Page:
Let us not have all this tripe and onions about the electorate being stupid. I think some people were stupid in 1972 and a few less were stupid in 1974. But I do not think we need underestimate the wisdom of the average voter of this country.


Mr Fisher - They are not stupid all the time.


Mr HUNT - They are not stupid all the time. As someone said, you can fool half of the people half the time but not all the people all of the time. I think that is worthy of note too. I would like to incorporate in Hansard a table which makes an interesting analysis of figures taken over 5 House of Representatives elections. It shows the position in which successful candidates appeared on the ballot papers. For instance, it shows that 2 candidates contested elections on 29 occasions and that the candidates in the first position on the ballot papers were elected on 20 occasions whereas the candidates in the second position were elected on 9 occasions. I seek leave to incorporate this table in Hansard.


Mr DEPUTY SPEAKER -Is leave granted? There being no objection, leave is granted. (The document read as follows)-

An interesting analysis is set out below which covers five House of Representatives elections. It shows the elected candidates in relation to their position on the ballot-papers-

(a)   There were 2 candidates on 29 occasions and candidates in first position on b/pps. were elected on 20 occasions while the candidates in second position on b/pps. were elected on 9 occasions.

(b)   There were 3 candidates on 330 occasions and candidates in first position on b/pps. were elected on 1 13 occasions while the candidates in second position on b/pps. were elected on 1 18 occasions while the candidates in third position on b/pps. were elected on 99 occasions.

(c)   There were 4 candidates on 1 88 occasions and candidates in first position on b/pps. were elected on 40 occasions while the candidates in second position on b/pps. were elected on 56 occasions while the candidates in third position on b/pps. were elected on 41 occasions while the candidates in fourth position on b/pps. were elected on 5 1 occasions.

(d)   There were 5 candidates on 5 1 occasions and candidates in first position on b/pps. were elected on 8 occasions while the candidates in second position on b/pps. were elected on 14 occasions while the candidates in third position on b/pps. were elected on 13 occasions while the candidates in fourth position on b/pps. were elected on 1 1 occasions while the candidates in fifth position on b/pps. were elected on 5 occasions.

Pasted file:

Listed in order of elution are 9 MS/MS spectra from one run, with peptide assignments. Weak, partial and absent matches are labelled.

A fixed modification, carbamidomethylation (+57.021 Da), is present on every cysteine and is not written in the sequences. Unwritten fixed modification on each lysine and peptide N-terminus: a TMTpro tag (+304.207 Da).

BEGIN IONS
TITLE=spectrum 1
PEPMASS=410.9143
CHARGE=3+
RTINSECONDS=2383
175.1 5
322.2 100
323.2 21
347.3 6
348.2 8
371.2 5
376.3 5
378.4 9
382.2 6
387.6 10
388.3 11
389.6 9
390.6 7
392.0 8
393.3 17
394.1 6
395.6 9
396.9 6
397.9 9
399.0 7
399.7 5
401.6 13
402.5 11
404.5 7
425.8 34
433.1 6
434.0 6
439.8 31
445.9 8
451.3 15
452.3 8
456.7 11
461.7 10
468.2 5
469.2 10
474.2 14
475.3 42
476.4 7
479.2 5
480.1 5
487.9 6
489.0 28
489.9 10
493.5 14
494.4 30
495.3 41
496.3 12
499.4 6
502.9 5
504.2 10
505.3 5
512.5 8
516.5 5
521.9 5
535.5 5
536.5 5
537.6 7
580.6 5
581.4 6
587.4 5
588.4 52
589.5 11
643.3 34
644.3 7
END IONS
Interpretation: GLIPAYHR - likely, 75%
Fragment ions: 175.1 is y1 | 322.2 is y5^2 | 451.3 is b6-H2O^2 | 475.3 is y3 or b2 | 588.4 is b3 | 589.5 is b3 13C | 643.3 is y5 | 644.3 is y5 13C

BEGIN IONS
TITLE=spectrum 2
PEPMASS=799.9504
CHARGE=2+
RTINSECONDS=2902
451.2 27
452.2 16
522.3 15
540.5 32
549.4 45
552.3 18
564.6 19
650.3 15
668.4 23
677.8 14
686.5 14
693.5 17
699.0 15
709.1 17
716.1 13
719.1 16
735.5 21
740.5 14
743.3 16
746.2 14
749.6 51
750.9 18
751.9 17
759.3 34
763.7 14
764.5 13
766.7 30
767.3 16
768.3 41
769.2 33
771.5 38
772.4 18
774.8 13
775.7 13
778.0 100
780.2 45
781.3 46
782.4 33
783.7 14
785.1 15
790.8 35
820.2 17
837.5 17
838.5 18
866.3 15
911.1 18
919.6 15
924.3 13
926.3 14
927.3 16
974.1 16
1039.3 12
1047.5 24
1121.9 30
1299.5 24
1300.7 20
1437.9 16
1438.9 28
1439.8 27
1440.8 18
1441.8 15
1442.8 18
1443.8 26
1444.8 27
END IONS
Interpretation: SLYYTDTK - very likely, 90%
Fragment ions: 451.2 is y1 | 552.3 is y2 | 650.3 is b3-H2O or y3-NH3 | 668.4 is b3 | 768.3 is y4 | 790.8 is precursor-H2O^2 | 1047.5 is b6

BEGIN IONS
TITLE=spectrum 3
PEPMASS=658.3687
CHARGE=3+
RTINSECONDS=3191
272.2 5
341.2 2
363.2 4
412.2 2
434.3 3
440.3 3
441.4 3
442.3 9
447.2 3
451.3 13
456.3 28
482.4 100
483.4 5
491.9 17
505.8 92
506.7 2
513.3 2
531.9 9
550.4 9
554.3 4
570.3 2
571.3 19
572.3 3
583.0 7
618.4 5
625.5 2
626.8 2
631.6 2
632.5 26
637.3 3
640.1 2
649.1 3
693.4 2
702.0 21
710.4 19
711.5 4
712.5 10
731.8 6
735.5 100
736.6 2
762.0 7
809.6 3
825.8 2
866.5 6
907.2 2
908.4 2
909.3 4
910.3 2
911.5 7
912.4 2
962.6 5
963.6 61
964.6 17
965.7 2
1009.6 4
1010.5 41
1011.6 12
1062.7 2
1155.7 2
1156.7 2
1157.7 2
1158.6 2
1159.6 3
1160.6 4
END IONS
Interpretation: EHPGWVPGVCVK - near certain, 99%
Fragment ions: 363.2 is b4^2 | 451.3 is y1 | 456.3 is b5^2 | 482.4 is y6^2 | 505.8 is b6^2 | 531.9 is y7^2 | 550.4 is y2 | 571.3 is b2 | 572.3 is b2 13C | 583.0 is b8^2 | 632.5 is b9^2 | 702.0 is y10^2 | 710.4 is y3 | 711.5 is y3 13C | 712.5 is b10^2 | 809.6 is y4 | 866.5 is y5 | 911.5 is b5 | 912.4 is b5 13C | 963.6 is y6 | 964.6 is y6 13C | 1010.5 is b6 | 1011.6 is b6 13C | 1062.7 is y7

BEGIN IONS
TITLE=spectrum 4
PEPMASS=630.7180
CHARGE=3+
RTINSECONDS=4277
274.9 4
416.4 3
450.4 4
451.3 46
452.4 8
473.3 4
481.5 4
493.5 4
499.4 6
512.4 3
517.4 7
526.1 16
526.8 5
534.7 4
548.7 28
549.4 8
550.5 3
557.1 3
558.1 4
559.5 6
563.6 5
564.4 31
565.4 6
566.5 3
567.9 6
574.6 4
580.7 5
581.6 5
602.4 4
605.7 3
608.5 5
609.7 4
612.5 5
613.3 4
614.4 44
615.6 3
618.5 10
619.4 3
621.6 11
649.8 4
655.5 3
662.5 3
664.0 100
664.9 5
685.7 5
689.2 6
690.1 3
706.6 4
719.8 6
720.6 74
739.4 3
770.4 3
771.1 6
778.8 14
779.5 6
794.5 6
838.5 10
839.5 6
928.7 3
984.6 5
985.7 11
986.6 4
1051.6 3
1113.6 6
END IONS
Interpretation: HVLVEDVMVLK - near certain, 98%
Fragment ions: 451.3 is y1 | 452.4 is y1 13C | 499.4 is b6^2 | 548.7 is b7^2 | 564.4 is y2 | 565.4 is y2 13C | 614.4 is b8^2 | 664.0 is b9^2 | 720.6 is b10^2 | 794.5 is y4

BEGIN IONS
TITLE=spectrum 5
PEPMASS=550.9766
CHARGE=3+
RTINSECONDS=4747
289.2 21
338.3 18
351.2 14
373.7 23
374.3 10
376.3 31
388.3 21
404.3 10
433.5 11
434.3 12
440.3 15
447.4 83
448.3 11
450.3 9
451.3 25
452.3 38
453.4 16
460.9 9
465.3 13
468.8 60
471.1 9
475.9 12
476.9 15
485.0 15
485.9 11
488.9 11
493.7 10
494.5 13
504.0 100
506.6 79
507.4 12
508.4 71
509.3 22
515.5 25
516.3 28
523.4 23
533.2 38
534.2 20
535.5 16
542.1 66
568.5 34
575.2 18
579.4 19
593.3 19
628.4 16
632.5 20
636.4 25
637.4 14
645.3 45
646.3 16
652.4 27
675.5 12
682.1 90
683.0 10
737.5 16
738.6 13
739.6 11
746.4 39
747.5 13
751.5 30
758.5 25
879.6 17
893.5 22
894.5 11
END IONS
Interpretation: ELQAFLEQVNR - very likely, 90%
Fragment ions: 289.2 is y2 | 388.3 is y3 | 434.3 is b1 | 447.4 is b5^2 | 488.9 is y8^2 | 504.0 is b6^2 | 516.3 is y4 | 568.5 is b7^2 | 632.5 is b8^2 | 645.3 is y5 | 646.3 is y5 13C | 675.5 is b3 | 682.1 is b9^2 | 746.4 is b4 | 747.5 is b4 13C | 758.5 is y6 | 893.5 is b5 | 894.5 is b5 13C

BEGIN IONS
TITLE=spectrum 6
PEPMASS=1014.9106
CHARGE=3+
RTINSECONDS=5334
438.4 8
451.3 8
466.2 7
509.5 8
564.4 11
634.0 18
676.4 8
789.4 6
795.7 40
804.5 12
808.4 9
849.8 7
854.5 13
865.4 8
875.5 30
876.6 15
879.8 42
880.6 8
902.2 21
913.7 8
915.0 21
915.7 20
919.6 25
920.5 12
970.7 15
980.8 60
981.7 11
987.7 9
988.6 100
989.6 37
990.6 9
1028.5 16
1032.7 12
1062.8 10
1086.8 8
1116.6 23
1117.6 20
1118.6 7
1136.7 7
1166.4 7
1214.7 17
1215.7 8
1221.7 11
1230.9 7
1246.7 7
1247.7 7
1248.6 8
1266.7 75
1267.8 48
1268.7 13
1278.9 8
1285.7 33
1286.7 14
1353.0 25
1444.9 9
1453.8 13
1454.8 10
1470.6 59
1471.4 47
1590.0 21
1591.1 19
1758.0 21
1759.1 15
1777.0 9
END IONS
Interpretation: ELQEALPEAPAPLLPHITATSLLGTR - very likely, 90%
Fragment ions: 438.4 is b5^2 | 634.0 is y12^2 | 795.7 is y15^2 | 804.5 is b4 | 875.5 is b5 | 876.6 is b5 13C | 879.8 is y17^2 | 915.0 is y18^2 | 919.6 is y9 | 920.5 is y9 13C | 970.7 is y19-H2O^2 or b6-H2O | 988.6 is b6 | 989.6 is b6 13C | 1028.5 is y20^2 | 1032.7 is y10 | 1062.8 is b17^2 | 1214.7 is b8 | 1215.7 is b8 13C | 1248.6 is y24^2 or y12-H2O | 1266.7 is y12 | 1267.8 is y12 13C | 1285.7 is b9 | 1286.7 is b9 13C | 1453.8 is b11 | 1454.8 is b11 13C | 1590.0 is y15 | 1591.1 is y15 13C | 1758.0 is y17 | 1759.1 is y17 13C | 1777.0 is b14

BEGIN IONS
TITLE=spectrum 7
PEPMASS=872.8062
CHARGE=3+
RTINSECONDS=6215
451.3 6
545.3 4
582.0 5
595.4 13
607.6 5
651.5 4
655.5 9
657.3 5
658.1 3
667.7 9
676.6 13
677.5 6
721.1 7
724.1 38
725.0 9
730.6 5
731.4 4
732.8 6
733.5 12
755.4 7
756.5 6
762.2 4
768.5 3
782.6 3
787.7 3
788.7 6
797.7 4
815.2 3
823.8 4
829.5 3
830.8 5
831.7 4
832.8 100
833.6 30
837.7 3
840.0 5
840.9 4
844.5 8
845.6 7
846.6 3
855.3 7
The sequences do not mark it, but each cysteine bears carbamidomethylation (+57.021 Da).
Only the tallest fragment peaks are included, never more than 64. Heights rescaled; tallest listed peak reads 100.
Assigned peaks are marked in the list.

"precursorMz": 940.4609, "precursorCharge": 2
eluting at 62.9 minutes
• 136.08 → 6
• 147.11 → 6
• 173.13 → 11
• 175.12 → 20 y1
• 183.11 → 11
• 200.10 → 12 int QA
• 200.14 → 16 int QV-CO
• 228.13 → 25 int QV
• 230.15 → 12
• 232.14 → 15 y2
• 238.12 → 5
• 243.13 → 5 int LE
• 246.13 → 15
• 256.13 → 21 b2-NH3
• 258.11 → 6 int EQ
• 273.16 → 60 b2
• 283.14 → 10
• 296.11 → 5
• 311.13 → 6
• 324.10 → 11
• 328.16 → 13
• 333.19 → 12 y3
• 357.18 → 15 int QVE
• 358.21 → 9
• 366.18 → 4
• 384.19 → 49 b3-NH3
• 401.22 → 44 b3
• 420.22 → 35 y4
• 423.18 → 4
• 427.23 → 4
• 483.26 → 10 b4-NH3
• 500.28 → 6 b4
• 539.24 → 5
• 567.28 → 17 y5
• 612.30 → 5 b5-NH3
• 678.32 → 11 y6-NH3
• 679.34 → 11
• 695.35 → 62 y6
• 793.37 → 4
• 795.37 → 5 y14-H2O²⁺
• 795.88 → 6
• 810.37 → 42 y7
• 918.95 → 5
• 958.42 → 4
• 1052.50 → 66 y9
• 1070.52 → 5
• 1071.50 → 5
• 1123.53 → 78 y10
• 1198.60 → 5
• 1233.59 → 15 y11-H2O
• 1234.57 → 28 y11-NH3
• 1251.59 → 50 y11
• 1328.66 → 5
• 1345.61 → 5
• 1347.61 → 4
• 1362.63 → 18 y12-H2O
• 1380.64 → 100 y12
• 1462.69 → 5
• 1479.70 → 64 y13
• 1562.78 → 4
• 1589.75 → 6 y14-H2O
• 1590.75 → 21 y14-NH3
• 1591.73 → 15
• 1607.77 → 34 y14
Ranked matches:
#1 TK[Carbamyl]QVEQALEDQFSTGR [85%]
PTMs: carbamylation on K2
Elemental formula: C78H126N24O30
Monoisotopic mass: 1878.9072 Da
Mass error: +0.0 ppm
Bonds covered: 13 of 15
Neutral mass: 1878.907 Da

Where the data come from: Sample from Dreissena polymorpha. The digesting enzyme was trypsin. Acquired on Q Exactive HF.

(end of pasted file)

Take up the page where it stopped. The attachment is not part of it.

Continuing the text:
(e)   There were 6 candidates on 1 2 occasions and a candidate in first position on b/pps. was elected on 1 occasion while the candidates in second position on b/pps. were elected on 3 occasions and a candidate in third position on b/pps. was elected on 1 occasion while the candidates in fourth position on b/pps were elected in 2 occasions while the candidates in fifth position on b/pps. were elected on 2 occasions while the candidates in sixth postition on b/pps. were elected on 3 occasions.

(f)   There were 7 candidates on 2 occasions and a candidate in second position on b/pps. was elected on 1 occasion while a candidate in third position on b/pps was elected on 1 occasion.

(g)   There were 8 candidates on one occasion only and the candidate in fourth position on b/pps. was elected.

(h)   There were 9 candidates on 2 occasions and a candidate in second position on b/pps. was elected on 1 occasion while a candidate in fourth position on b/pps. was elected on 1 occasion.


Mr HUNT -The table clearly gives support, on the basis of 5 elections, to the fact that the positioning on the ballot paper does not make any real difference to the voters 'choice. So one wonders why we are going through this tedious exercise of trying to alter the system and confuse people who generally have become accustomed to the alphabetical system. For the sake of change we have another Bill. I think the Opposition is taking a very responsible attitude on behalf of the Australian people in saying no to this quite unnecessary change in the electoral legislation.